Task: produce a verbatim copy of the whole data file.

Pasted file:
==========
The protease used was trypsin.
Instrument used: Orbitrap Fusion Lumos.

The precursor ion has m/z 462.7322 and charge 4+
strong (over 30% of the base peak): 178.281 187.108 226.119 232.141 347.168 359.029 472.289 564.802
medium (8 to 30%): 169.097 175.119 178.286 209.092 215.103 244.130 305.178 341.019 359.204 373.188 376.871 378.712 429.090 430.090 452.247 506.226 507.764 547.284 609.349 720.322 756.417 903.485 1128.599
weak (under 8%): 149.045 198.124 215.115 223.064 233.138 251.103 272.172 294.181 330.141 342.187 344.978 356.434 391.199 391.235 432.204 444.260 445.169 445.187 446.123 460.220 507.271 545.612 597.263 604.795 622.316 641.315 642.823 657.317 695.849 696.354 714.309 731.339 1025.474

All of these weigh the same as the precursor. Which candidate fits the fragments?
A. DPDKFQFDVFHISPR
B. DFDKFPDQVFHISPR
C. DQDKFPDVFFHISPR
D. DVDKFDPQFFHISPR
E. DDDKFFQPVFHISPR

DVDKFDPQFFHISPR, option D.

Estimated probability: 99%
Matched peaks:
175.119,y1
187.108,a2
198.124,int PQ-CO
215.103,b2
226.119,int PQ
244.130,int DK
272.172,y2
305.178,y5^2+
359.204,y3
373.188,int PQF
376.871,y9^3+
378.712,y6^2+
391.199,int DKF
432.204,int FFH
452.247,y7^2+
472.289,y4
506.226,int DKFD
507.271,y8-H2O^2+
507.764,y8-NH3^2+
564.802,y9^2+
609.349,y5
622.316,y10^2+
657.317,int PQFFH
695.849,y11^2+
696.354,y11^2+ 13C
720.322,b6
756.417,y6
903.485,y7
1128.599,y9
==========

The protease used was trypsin.
Instrument used: Orbitrap Fusion Lumos.

The precursor ion has m/z 462.7322 and charge 4+
strong (over 30% of the base peak): 178.281 187.108 226.119 232.141 347.168 359.029 472.289 564.802
medium (8 to 30%): 169.097 175.119 178.286 209.092 215.103 244.130 305.178 341.019 359.204 373.188 376.871 378.712 429.090 430.090 452.247 506.226 507.764 547.284 609.349 720.322 756.417 903.485 1128.599
weak (under 8%): 149.045 198.124 215.115 223.064 233.138 251.103 272.172 294.181 330.141 342.187 344.978 356.434 391.199 391.235 432.204 444.260 445.169 445.187 446.123 460.220 507.271 545.612 597.263 604.795 622.316 641.315 642.823 657.317 695.849 696.354 714.309 731.339 1025.474

All of these weigh the same as the precursor. Which candidate fits the fragments?
A. DPDKFQFDVFHISPR
B. DFDKFPDQVFHISPR
C. DQDKFPDVFFHISPR
D. DVDKFDPQFFHISPR
E. DDDKFFQPVFHISPR

DVDKFDPQFFHISPR, option D.

Estimated probability: 99%
Matched peaks:
175.119,y1
187.108,a2
198.124,int PQ-CO
215.103,b2
226.119,int PQ
244.130,int DK
272.172,y2
305.178,y5^2+
359.204,y3
373.188,int PQF
376.871,y9^3+
378.712,y6^2+
391.199,int DKF
432.204,int FFH
452.247,y7^2+
472.289,y4
506.226,int DKFD
507.271,y8-H2O^2+
507.764,y8-NH3^2+
564.802,y9^2+
609.349,y5
622.316,y10^2+
657.317,int PQFFH
695.849,y11^2+
696.354,y11^2+ 13C
720.322,b6
756.417,y6
903.485,y7
1128.599,y9